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What is the Difference Between Temporary and Permanent Disability in a NY Workers’ Comp Case?

by | May 30, 2023 | Workers' Compensation

Your workers’ compensation benefits depend, in part, on how long you are expected to be incapable of working due to your injury. 

It is important to understand these terms and how they could impact your New York workers’ compensation case. 

Temporary Disability

You are temporarily disabled if you are expected to be disabled only for how long it would take you to heal your injuries. 

For example, if you work a physical job and you break your leg, you’re temporarily disabled for the six months it takes to heal that kind of severe fracture. Nevertheless, once your leg is healed, you can walk around again and return to your old job, assuming no complications. 

You can collect workers’ compensation wage benefits until you reach maximum medical improvement (MMI) and return to work. 

Permanent Disability

Permanent disability means the injury is so severe that doctors expect it to impact your ability to work for the rest of your life. You’ll be able to collect wage benefits for life. Your weekly benefits will amount to ⅔ of your former average weekly wages.

Schedule Loss of Use (SLU) Benefits

If you face permanent disability, you may also be eligible for additional SLU or scheduled loss of use benefits. These benefits pay you a certain amount of money for a certain number of weeks, depending on the body part lost and the loss percentage.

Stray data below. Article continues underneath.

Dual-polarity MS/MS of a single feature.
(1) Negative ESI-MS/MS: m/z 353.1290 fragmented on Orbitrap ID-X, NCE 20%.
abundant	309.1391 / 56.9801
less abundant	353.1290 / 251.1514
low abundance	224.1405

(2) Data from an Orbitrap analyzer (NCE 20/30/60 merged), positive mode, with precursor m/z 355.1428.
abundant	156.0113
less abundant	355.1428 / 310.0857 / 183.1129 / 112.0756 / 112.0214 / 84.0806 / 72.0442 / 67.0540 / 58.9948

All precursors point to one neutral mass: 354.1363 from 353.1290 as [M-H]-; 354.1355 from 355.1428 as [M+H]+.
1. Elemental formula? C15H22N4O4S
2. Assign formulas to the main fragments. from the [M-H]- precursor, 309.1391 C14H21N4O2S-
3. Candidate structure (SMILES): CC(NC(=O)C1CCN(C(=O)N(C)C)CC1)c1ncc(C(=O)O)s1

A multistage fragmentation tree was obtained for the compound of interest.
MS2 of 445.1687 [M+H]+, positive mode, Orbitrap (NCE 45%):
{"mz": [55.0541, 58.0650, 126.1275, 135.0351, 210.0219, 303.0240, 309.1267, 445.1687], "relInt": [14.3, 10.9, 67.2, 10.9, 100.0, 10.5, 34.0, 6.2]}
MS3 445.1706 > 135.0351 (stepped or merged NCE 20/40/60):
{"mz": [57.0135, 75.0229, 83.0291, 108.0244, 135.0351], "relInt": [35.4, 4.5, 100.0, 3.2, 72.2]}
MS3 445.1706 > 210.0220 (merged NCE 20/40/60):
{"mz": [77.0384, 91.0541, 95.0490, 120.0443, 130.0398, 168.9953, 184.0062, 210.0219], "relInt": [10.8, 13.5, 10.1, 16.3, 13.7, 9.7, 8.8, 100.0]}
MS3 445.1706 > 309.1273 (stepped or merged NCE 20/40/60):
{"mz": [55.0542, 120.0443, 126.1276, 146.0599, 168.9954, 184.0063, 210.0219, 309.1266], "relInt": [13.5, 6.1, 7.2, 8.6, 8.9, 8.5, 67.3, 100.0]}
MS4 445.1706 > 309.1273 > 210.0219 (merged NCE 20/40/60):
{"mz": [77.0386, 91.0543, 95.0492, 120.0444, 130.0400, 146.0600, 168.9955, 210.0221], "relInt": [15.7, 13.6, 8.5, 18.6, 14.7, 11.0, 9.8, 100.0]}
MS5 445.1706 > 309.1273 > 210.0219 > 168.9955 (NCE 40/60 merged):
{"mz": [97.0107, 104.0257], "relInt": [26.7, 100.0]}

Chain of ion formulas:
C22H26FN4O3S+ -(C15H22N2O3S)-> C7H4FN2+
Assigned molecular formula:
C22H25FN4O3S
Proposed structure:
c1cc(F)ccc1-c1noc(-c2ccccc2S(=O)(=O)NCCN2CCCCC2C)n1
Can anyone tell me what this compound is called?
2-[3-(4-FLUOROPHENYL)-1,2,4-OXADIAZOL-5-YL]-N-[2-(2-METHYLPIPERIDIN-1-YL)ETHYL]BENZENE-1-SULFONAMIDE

For example, if you lose your arm, you’re eligible for 312 weeks of SLU benefits. You are paid a sum that multiplies ⅔ your average weekly wage by the number of SLU weeks and the percentage of the loss to come up with the amount. 

Temporary benefits are then deducted from your SLU awards. You may either take a lump sum or get regular workers’ compensation benefits checks until SLU runs out. 

These benefits are meant to compensate you for losing earning power from the lost body part. 

Partial vs. Total Disability

Partial disability is a disability that allows you to do some manner of work, even if it is not the same type of work you did after the accident. If you’re making less money than you made before the accident, workers’ compensation will pay ⅔ of the difference between your former average weekly wage and your current average weekly wage.

Total disability means you can’t do any work anywhere, even with accommodations. This entitles you to ⅔ of your average former weekly wage. 

Get Help Today 

Workers’ compensation cases get complicated fast and can include arguments over whether you’re “really” permanently and totally disabled or not. If you’ve received a catastrophic on-the-job injury, working closely with a workers’ compensation attorney is prudent.

Contact us to schedule a case review today. 

See also:

Why Might a Claim for Workers’ Compensation Get Denied?

Why a Lawyer Can Help You Get Workers’ Comp

When Do Construction Site Injuries Warrant a Lawsuit?